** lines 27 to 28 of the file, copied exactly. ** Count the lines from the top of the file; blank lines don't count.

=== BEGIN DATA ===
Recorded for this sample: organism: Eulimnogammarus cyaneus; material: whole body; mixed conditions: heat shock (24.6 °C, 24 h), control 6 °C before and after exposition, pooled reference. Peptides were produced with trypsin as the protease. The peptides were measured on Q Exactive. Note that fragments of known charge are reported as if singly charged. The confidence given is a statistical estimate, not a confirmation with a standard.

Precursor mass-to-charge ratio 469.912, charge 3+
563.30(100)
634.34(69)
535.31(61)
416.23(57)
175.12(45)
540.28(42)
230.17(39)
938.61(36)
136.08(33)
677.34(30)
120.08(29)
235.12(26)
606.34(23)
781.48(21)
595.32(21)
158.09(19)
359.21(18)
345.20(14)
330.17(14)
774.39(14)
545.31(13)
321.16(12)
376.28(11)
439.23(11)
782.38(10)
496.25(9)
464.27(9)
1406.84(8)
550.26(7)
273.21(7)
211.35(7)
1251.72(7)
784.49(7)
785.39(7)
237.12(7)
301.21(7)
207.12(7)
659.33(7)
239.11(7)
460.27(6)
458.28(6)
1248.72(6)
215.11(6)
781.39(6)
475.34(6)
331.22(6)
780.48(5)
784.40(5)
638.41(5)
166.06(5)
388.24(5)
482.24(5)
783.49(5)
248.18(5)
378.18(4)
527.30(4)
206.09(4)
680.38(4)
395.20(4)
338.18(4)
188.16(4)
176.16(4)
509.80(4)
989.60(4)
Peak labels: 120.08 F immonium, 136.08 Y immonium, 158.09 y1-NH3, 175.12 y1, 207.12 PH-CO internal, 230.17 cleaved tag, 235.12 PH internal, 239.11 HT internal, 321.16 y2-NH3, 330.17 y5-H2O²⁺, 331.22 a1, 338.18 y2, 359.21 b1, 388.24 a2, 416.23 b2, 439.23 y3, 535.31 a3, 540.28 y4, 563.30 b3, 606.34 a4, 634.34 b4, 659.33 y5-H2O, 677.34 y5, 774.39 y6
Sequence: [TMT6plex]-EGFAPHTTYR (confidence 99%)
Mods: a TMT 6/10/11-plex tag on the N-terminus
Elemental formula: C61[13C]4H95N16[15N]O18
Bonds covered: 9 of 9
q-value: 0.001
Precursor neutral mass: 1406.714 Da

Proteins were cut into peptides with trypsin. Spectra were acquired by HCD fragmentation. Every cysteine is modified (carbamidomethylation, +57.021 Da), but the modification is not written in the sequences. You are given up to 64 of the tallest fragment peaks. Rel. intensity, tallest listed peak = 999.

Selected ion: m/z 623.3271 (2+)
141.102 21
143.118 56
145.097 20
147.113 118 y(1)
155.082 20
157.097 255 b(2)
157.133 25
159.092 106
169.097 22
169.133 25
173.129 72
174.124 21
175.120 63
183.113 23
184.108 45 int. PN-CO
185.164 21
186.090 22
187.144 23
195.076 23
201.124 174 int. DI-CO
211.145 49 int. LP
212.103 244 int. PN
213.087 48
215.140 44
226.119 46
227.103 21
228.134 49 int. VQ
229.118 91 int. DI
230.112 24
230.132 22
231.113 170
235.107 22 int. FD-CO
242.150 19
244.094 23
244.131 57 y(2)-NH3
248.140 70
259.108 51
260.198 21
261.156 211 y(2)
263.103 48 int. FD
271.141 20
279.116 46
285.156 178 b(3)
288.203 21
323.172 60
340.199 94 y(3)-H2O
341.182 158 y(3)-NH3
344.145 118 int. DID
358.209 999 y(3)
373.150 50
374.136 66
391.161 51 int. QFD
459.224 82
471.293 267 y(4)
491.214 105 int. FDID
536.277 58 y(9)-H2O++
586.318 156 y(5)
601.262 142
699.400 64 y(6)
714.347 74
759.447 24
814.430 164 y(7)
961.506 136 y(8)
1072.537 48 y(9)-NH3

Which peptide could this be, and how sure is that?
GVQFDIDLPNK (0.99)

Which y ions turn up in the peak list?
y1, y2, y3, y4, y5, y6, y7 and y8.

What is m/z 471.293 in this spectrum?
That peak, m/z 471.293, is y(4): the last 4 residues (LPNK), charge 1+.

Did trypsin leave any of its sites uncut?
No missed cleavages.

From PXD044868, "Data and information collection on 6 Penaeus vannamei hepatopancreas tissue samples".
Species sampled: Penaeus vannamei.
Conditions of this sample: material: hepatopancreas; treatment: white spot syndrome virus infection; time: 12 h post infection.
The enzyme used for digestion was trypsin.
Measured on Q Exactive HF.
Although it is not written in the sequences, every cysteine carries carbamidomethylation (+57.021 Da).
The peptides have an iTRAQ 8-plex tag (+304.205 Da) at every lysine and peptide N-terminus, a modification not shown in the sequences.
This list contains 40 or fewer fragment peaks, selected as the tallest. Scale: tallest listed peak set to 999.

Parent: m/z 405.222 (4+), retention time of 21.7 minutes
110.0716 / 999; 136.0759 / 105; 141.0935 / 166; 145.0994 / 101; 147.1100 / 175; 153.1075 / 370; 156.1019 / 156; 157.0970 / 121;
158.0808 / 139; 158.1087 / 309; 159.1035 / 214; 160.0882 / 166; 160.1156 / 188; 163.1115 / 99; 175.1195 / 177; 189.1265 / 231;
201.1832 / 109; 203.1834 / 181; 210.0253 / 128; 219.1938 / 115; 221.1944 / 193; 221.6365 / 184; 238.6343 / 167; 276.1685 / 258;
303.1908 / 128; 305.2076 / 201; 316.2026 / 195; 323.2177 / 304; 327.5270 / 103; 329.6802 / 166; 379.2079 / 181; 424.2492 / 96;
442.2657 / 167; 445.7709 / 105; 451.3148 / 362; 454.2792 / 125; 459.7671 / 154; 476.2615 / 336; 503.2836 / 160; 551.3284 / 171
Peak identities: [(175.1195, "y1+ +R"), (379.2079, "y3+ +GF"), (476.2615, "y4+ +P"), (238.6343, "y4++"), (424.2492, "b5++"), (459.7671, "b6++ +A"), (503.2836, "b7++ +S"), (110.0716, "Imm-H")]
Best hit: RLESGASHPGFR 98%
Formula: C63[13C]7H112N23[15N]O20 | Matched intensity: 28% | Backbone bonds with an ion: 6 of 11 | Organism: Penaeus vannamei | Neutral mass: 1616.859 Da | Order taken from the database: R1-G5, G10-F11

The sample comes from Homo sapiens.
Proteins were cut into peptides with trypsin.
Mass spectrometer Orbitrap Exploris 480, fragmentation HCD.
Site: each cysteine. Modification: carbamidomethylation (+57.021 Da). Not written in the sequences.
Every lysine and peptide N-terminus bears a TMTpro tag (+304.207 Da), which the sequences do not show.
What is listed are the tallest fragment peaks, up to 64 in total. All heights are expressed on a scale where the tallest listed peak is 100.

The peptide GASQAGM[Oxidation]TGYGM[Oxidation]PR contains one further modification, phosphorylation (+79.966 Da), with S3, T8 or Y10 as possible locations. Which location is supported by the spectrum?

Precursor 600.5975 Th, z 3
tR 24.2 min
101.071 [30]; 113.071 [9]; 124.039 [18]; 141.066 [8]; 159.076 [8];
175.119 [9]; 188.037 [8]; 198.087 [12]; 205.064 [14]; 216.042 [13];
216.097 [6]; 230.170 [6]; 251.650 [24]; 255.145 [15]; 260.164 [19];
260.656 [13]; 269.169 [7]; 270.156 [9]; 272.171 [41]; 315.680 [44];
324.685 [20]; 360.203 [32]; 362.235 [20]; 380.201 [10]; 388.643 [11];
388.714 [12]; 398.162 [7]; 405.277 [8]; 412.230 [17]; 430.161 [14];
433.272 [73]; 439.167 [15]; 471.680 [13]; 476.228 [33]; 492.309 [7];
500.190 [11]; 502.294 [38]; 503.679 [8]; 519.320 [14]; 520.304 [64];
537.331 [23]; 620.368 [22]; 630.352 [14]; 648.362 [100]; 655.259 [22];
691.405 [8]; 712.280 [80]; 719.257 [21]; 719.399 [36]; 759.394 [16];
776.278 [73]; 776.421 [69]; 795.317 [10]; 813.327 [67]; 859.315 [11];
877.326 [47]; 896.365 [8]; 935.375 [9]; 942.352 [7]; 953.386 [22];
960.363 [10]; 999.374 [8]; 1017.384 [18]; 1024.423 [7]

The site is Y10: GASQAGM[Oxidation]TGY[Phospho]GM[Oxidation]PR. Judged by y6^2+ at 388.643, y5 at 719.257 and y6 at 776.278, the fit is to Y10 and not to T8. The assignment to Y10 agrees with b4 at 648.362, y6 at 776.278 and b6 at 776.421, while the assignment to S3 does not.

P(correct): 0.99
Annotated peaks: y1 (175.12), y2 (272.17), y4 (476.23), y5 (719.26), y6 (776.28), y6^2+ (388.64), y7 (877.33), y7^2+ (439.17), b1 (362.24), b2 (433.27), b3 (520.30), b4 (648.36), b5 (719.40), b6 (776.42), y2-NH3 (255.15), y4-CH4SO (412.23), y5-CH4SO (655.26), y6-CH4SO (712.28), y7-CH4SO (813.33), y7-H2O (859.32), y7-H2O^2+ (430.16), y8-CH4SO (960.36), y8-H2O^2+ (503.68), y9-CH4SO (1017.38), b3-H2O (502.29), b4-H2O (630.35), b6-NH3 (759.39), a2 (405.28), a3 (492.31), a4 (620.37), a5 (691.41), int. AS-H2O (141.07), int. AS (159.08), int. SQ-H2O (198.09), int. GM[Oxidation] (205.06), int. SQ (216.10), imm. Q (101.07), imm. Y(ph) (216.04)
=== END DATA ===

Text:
782.38(10)
496.25(9)